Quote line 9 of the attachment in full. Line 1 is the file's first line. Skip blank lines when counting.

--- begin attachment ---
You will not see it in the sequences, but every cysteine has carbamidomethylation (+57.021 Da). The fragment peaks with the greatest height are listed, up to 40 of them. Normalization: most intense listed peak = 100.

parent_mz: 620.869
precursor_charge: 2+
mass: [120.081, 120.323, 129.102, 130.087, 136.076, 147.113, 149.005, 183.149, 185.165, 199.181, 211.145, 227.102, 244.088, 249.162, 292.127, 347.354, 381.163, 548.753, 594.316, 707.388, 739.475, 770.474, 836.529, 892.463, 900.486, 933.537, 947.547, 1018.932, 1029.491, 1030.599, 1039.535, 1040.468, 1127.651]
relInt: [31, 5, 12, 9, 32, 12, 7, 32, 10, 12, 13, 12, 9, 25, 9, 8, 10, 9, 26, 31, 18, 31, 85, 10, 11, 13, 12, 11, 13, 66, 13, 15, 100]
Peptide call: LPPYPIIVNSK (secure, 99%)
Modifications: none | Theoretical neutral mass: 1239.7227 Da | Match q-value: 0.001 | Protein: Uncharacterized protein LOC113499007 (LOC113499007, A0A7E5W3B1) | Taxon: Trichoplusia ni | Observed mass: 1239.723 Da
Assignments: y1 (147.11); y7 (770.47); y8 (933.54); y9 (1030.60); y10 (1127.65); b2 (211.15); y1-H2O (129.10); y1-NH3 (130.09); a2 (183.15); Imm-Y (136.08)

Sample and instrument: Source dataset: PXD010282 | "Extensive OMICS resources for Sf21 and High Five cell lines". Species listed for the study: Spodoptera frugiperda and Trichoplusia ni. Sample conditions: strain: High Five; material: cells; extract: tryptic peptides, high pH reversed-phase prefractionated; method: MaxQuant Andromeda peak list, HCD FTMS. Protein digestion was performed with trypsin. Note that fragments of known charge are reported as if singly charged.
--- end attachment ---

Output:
Sample and instrument: Source dataset: PXD010282 | "Extensive OMICS resources for Sf21 and High Five cell lines". Species listed for the study: Spodoptera frugiperda and Trichoplusia ni. Sample conditions: strain: High Five; material: cells; extract: tryptic peptides, high pH reversed-phase prefractionated; method: MaxQuant Andromeda peak list, HCD FTMS. Protein digestion was performed with trypsin. Note that fragments of known charge are reported as if singly charged.